Key Management Protocols for Smart Sensor Networks

Key Management Protocols for Smart Sensor Networks

Yassine Maleh (University Hassan I, Morocco), Abdelkbir Sahid (University Hassan I, Morocco), Abdellah Ezzati (University Hassan I, Morocco) and Mustapha Belaissaoui (University Hassan I, Morocco)
Copyright: © 2018 |Pages: 23
DOI: 10.4018/978-1-5225-5736-4.ch001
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To deliver security services (integrity, confidentiality, authentication, availability), it is necessary that the communicating nodes share cryptographic keys for encryption and authentication. However, it is well known that the encryption systems represent the first line of defense against all types of attacks. Furthermore, cryptographic techniques must be designed to detect the execution of the most dangerous attacks. In addition, these techniques must be small to fit the limited resources of the WSN. The aims of this chapter are to discuss the mechanisms used to secure communications; to show their main adaptations required for adoption in smart sensors, which are described in the literature, particularly in terms of key management and distribution; and finally, to detail the different solutions proposed in the literature to secure the communication of smart and constrained sensor networks in the internet of things based on cryptography and intrusion detection systems.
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Introduction And Background

A major development that a continuation of recent advances in communications technology and embedded systems, is “the Internet of Things (IoT).” This development will be accompanied by an evolution of technological ecosystem in all its complexity. Indeed, the global internet has evolved in recent decades of a network of computers to a network of PCs and then to one that integrates all communicating devices: RFID tags, sensor and actuator networks, vehicular networks, etc… (Maleh, Ezzati, & Belaissaoui 2016).

There are currently actively developing such a direction in the field of information technology, as “Internet of Things” - a set of different devices, sensors used previously locally and autonomously, networked through all available channels of communication, using different communication protocols between themselves and the only protocol access to a global network. In the role of a global network for the Internet of things is currently used the Internet and a common protocol is IP. Since then the number of devices connected to the internet has exceeded the population of the Earth. The number of innovations in this area is continuously increasing, indicating that the active development of the Internet of Things. Figure 1 shows the functional diagram of the Internet of Things (Maleh, Ezzati, & Belaissaoui 2016).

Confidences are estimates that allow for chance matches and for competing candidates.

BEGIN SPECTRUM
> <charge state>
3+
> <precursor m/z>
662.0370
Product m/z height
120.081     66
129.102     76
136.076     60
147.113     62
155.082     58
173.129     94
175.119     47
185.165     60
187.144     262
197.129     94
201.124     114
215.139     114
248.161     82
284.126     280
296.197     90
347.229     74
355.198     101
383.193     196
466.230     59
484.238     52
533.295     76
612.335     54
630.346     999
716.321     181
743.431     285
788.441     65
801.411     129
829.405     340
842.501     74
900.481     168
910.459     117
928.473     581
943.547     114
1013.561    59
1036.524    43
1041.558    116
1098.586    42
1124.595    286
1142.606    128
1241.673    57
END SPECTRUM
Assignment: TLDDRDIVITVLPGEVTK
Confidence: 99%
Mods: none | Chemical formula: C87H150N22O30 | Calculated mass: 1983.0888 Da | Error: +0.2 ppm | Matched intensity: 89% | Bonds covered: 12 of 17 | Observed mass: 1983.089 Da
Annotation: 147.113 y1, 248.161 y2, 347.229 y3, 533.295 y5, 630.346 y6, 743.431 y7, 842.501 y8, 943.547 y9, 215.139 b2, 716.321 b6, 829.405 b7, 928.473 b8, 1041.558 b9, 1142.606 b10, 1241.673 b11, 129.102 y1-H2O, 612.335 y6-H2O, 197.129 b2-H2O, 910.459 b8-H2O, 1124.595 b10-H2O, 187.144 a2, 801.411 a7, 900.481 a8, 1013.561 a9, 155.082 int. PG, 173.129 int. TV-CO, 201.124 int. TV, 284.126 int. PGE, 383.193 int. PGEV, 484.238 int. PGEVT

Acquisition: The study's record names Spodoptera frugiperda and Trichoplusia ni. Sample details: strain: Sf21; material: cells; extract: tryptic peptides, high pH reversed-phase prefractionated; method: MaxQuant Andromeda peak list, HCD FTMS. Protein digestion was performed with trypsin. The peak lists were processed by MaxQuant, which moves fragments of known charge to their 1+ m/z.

Figure 1.

Functional diagram of the Internet of Things


To invest this new field of Internet of Things, protocols must be adapted to new constraints, security must be reinforced, because the objects have an effect in the real world and a malfunction can lead to serious consequences. As regards architecture, they must be the most generic possible to allow interconnection and they must not be linked to a particular purpose.

The 6LoWPAN protocol was developed to define the adaptation of IPv6 and how to carry IP datagrams over IEEE 802.15.4 links and perform configuration functions necessary to form and maintain an IPv6 subnet (Internet Protocol version 6) (Ashton 2011).

Generally, nodes in WSNs communicate using a Wireless Personal Area Network (WPAN) protocol such as IEEE 802.15.4 or Bluetooth standard, which makes them disconnected from a global Wide Area Network (WAN) such as the Internet. In order to handle this issue, multiple solutions exist in the literature. This convergence promotes the Internet of Things (IoT) concept, where sensor nodes (e.g., the things) represent uniquely identifiable objects connected to the Internet. Some proposals aim at realizing the convergence between Mobile Cellular Networks and WSNs or at interfacing WSNs to the core network using passive optical networks. IPv6 over Low-power Wireless Personal Area Networks (6LoWPAN) is an advanced solution to adapt the Internet Protocol version 6 (IPv6) to sensor nodes and thus provide the convergence between WSNs and traditional IP networks (Shelby & Bormann, 2011). Figure 2 presents an example of a distributed 6LowPAN.

Figure 2.

Distributed sensor networks over IoT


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